Aircraft Observations of Turbulence Characteristics in the Tropical Cyclone Boundary Layer

  • Zhongkuo ZhaoEmail author
  • P. W. Chan
  • Naigeng Wu
  • Jun A. Zhang
  • K. K. Hon
Research Article


The Hong Kong Observatory conducted six flights in the atmospheric boundary layer of five tropical cyclones: tropical storm Jebi (1309), typhoon Kalmaegi (1415), severe tropical storm Linfa (1510), typhoon Mujigae (1522), and severe typhoon Nida (1604). Three-dimensional wind data with a 20-Hz sampling rate are available for a height range of 500–670 m, with the mean wind speed from these low-level flights ranging from 10 to 62 m s−1. The turbulent momentum flux and turbulence kinetic energy (e) are measured using the eddy-correlation method, while horizontal scales of turbulent eddies, vertical eddy diffusivity (K), and the vertical turbulent mixing length scale are estimated indirectly. The dependence of the momentum flux, e, K, and the vertical mixing length on wind speed and height are compared with previous studies. Both the momentum flux and turbulent kinetic energy increase with the wind speed, although the rate of increase is smaller for higher wind speeds. It is also found that K increases with wind speed according to a power law up to 40 m s−1 before levelling off, while the vertical mixing length is nearly constant at 100 m. The results serve as a reference for evaluating and improving the turbulent parametrizion in tropical-cyclone models, while the observed large turbulent mixing near the top of the inflow layer of the eyewall region should not be neglected in numerical models.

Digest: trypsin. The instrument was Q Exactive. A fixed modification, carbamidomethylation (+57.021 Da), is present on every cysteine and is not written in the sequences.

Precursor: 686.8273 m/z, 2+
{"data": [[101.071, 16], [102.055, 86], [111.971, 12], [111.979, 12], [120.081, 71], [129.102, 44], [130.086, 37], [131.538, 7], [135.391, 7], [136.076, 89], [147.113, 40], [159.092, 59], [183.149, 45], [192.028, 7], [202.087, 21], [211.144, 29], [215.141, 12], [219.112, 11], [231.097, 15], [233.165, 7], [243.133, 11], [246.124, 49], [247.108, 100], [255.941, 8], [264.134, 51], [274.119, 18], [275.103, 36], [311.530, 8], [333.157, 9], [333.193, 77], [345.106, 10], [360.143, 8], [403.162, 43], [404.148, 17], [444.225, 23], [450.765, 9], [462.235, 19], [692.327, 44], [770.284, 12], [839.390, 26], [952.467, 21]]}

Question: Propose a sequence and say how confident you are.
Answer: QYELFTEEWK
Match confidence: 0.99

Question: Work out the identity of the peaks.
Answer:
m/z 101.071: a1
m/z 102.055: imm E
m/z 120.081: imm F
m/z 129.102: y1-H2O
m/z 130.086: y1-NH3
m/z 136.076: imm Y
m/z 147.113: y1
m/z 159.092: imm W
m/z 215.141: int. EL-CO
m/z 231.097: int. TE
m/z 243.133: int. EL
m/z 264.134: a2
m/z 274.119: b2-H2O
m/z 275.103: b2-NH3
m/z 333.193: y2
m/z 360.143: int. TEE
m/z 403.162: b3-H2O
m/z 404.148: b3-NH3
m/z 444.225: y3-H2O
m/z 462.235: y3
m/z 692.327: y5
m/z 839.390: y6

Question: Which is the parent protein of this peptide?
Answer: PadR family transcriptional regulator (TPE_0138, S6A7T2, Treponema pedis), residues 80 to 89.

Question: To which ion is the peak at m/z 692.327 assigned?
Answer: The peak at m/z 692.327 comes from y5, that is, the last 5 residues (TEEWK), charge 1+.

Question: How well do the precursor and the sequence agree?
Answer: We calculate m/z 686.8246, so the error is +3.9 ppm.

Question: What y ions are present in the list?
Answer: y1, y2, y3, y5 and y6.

Atmospheric turbulence Boundary layer Tropical cyclones Vertical eddy diffusivity 



We are grateful to the scientists and crew members who participated in the field work that helped collect the aircraft data used in this study. Zhongkuo Zhao was sponsored by the National Major Fundamental Research Program of China (Grant No. 2018YFC1507401) and the National Natural Science Foundation (Grant Nos. 41875021, 41830533, 41675019, 41675021). Jun Zhang was supported by Grant NA14NWS4680028 and NSF Grants AGS1822128 and ASG1654831.

Supplementary material

10546_2019_487_MOESM1_ESM.docx (36 kb)
Supplementary material 1 (DOCX 35 kb)


  1. Beswick KM, Gallagher MW, Webb AR, Norton EG, Perry F (2008) Application of the Aventech AIMMS20AQ airborne probe for turbulence measurements during the Convective Storm Initiation Project. Atmos Chem Phys 8(17):5449–5463CrossRefGoogle Scholar